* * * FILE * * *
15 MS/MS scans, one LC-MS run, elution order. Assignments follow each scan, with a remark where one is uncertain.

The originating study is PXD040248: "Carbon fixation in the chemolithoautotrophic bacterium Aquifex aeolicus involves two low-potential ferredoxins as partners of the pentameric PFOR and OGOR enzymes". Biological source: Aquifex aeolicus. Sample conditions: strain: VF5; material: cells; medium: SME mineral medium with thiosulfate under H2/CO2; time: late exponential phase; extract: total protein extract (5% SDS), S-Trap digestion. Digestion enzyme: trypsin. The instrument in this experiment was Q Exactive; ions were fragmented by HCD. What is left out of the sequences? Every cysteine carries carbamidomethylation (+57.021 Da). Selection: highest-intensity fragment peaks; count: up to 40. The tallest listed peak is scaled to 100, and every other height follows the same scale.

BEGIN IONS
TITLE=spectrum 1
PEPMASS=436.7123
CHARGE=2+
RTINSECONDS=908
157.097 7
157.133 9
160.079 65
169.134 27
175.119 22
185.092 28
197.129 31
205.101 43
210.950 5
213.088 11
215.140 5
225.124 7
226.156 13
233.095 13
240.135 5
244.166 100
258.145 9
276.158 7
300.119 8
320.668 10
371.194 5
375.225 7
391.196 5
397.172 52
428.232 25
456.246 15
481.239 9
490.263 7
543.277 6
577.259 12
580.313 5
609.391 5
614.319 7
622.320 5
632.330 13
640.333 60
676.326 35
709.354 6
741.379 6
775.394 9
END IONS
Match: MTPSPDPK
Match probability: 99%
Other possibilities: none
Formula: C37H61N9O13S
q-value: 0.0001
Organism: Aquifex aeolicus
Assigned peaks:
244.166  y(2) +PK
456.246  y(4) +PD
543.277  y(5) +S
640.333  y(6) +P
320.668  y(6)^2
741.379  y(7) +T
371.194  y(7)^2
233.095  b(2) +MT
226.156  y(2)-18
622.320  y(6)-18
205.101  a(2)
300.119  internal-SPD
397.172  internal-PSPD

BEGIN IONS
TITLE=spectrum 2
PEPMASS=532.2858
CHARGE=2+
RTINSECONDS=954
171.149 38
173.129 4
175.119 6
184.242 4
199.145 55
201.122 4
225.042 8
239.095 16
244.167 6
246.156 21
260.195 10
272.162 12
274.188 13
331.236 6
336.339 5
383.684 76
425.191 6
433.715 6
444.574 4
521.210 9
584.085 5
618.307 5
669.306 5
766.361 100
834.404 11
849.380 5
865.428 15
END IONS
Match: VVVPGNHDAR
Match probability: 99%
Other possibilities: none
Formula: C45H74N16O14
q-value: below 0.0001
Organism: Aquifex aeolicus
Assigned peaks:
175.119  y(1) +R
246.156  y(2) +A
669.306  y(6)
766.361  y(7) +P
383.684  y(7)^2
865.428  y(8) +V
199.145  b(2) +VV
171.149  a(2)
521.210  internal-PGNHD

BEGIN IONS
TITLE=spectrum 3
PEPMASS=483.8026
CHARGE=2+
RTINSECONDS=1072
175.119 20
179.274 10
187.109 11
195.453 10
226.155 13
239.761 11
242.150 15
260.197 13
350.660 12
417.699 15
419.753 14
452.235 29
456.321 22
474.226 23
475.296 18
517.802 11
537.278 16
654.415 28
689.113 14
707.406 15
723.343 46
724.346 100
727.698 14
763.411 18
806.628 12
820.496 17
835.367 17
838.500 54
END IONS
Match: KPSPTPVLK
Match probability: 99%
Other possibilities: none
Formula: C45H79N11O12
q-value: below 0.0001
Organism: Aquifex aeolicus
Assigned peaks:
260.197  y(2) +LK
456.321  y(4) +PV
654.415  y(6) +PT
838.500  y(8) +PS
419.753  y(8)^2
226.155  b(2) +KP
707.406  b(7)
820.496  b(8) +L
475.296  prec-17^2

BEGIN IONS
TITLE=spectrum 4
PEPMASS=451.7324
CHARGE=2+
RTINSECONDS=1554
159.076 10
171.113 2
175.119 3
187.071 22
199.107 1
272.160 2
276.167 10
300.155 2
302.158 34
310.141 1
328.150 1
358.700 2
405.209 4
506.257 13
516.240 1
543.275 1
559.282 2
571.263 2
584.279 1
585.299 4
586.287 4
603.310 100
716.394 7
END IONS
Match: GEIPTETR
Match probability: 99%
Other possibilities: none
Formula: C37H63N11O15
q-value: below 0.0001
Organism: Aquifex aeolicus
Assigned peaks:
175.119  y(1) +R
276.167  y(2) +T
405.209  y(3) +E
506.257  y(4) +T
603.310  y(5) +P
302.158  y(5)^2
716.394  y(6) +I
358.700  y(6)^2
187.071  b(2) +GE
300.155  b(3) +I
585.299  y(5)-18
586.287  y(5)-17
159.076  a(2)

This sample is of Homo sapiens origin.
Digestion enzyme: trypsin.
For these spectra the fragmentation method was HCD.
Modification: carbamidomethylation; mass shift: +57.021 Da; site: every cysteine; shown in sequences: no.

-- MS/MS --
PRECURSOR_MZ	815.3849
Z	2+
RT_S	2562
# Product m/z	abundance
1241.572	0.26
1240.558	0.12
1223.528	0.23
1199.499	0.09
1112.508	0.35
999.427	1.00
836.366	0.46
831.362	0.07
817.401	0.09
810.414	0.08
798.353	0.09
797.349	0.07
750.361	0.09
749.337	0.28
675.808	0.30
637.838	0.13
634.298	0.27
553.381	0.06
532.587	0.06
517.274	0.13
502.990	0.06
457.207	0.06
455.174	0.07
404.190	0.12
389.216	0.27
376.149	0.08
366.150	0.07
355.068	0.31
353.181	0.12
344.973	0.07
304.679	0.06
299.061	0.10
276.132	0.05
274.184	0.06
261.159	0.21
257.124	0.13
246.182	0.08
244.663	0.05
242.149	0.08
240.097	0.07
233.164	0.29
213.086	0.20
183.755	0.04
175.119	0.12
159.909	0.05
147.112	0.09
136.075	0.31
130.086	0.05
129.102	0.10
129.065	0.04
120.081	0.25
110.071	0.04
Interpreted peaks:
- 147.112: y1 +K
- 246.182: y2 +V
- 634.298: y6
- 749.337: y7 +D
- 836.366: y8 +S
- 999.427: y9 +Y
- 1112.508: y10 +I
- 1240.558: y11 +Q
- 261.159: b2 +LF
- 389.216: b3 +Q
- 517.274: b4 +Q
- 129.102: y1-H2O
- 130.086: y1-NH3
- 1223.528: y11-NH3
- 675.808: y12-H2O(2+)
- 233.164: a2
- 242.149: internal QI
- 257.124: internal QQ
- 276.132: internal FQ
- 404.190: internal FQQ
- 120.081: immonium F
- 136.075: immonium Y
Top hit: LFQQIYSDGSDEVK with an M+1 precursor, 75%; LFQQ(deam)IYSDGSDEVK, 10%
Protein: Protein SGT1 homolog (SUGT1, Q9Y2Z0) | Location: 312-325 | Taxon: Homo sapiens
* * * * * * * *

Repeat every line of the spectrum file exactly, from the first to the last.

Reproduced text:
15 MS/MS scans, one LC-MS run, elution order. Assignments follow each scan, with a remark where one is uncertain.

The originating study is PXD040248: "Carbon fixation in the chemolithoautotrophic bacterium Aquifex aeolicus involves two low-potential ferredoxins as partners of the pentameric PFOR and OGOR enzymes". Biological source: Aquifex aeolicus. Sample conditions: strain: VF5; material: cells; medium: SME mineral medium with thiosulfate under H2/CO2; time: late exponential phase; extract: total protein extract (5% SDS), S-Trap digestion. Digestion enzyme: trypsin. The instrument in this experiment was Q Exactive; ions were fragmented by HCD. What is left out of the sequences? Every cysteine carries carbamidomethylation (+57.021 Da). Selection: highest-intensity fragment peaks; count: up to 40. The tallest listed peak is scaled to 100, and every other height follows the same scale.

BEGIN IONS
TITLE=spectrum 1
PEPMASS=436.7123
CHARGE=2+
RTINSECONDS=908
157.097 7
157.133 9
160.079 65
169.134 27
175.119 22
185.092 28
197.129 31
205.101 43
210.950 5
213.088 11
215.140 5
225.124 7
226.156 13
233.095 13
240.135 5
244.166 100
258.145 9
276.158 7
300.119 8
320.668 10
371.194 5
375.225 7
391.196 5
397.172 52
428.232 25
456.246 15
481.239 9
490.263 7
543.277 6
577.259 12
580.313 5
609.391 5
614.319 7
622.320 5
632.330 13
640.333 60
676.326 35
709.354 6
741.379 6
775.394 9
END IONS
Match: MTPSPDPK
Match probability: 99%
Other possibilities: none
Formula: C37H61N9O13S
q-value: 0.0001
Organism: Aquifex aeolicus
Assigned peaks:
244.166  y(2) +PK
456.246  y(4) +PD
543.277  y(5) +S
640.333  y(6) +P
320.668  y(6)^2
741.379  y(7) +T
371.194  y(7)^2
233.095  b(2) +MT
226.156  y(2)-18
622.320  y(6)-18
205.101  a(2)
300.119  internal-SPD
397.172  internal-PSPD

BEGIN IONS
TITLE=spectrum 2
PEPMASS=532.2858
CHARGE=2+
RTINSECONDS=954
171.149 38
173.129 4
175.119 6
184.242 4
199.145 55
201.122 4
225.042 8
239.095 16
244.167 6
246.156 21
260.195 10
272.162 12
274.188 13
331.236 6
336.339 5
383.684 76
425.191 6
433.715 6
444.574 4
521.210 9
584.085 5
618.307 5
669.306 5
766.361 100
834.404 11
849.380 5
865.428 15
END IONS
Match: VVVPGNHDAR
Match probability: 99%
Other possibilities: none
Formula: C45H74N16O14
q-value: below 0.0001
Organism: Aquifex aeolicus
Assigned peaks:
175.119  y(1) +R
246.156  y(2) +A
669.306  y(6)
766.361  y(7) +P
383.684  y(7)^2
865.428  y(8) +V
199.145  b(2) +VV
171.149  a(2)
521.210  internal-PGNHD

BEGIN IONS
TITLE=spectrum 3
PEPMASS=483.8026
CHARGE=2+
RTINSECONDS=1072
175.119 20
179.274 10
187.109 11
195.453 10
226.155 13
239.761 11
242.150 15
260.197 13
350.660 12
417.699 15
419.753 14
452.235 29
456.321 22
474.226 23
475.296 18
517.802 11
537.278 16
654.415 28
689.113 14
707.406 15
723.343 46
724.346 100
727.698 14
763.411 18
806.628 12
820.496 17
835.367 17
838.500 54
END IONS
Match: KPSPTPVLK
Match probability: 99%
Other possibilities: none
Formula: C45H79N11O12
q-value: below 0.0001
Organism: Aquifex aeolicus
Assigned peaks:
260.197  y(2) +LK
456.321  y(4) +PV
654.415  y(6) +PT
838.500  y(8) +PS
419.753  y(8)^2
226.155  b(2) +KP
707.406  b(7)
820.496  b(8) +L
475.296  prec-17^2

BEGIN IONS
TITLE=spectrum 4
PEPMASS=451.7324
CHARGE=2+
RTINSECONDS=1554
159.076 10
171.113 2
175.119 3
187.071 22
199.107 1
272.160 2
276.167 10
300.155 2
302.158 34
310.141 1
328.150 1
358.700 2
405.209 4
506.257 13
516.240 1
543.275 1
559.282 2
571.263 2
584.279 1
585.299 4
586.287 4
603.310 100
716.394 7
END IONS
Match: GEIPTETR
Match probability: 99%
Other possibilities: none
Formula: C37H63N11O15
q-value: below 0.0001
Organism: Aquifex aeolicus
Assigned peaks:
175.119  y(1) +R
276.167  y(2) +T
405.209  y(3) +E
506.257  y(4) +T
603.310  y(5) +P
302.158  y(5)^2
716.394  y(6) +I
358.700  y(6)^2
187.071  b(2) +GE
300.155  b(3) +I
585.299  y(5)-18
586.287  y(5)-17
159.076  a(2)

This sample is of Homo sapiens origin.
Digestion enzyme: trypsin.
For these spectra the fragmentation method was HCD.
Modification: carbamidomethylation; mass shift: +57.021 Da; site: every cysteine; shown in sequences: no.

-- MS/MS --
PRECURSOR_MZ	815.3849
Z	2+
RT_S	2562
# Product m/z	abundance
1241.572	0.26
1240.558	0.12
1223.528	0.23
1199.499	0.09
1112.508	0.35
999.427	1.00
836.366	0.46
831.362	0.07
817.401	0.09
810.414	0.08
798.353	0.09
797.349	0.07
750.361	0.09
749.337	0.28
675.808	0.30
637.838	0.13
634.298	0.27
553.381	0.06
532.587	0.06
517.274	0.13
502.990	0.06
457.207	0.06
455.174	0.07
404.190	0.12
389.216	0.27
376.149	0.08
366.150	0.07
355.068	0.31
353.181	0.12
344.973	0.07
304.679	0.06
299.061	0.10
276.132	0.05
274.184	0.06
261.159	0.21
257.124	0.13
246.182	0.08
244.663	0.05
242.149	0.08
240.097	0.07
233.164	0.29
213.086	0.20
183.755	0.04
175.119	0.12
159.909	0.05
147.112	0.09
136.075	0.31
130.086	0.05
129.102	0.10
129.065	0.04
120.081	0.25
110.071	0.04
Interpreted peaks:
- 147.112: y1 +K
- 246.182: y2 +V
- 634.298: y6
- 749.337: y7 +D
- 836.366: y8 +S
- 999.427: y9 +Y
- 1112.508: y10 +I
- 1240.558: y11 +Q
- 261.159: b2 +LF
- 389.216: b3 +Q
- 517.274: b4 +Q
- 129.102: y1-H2O
- 130.086: y1-NH3
- 1223.528: y11-NH3
- 675.808: y12-H2O(2+)
- 233.164: a2
- 242.149: internal QI
- 257.124: internal QQ
- 276.132: internal FQ
- 404.190: internal FQQ
- 120.081: immonium F
- 136.075: immonium Y
Top hit: LFQQIYSDGSDEVK with an M+1 precursor, 75%; LFQQ(deam)IYSDGSDEVK, 10%
Protein: Protein SGT1 homolog (SUGT1, Q9Y2Z0) | Location: 312-325 | Taxon: Homo sapiens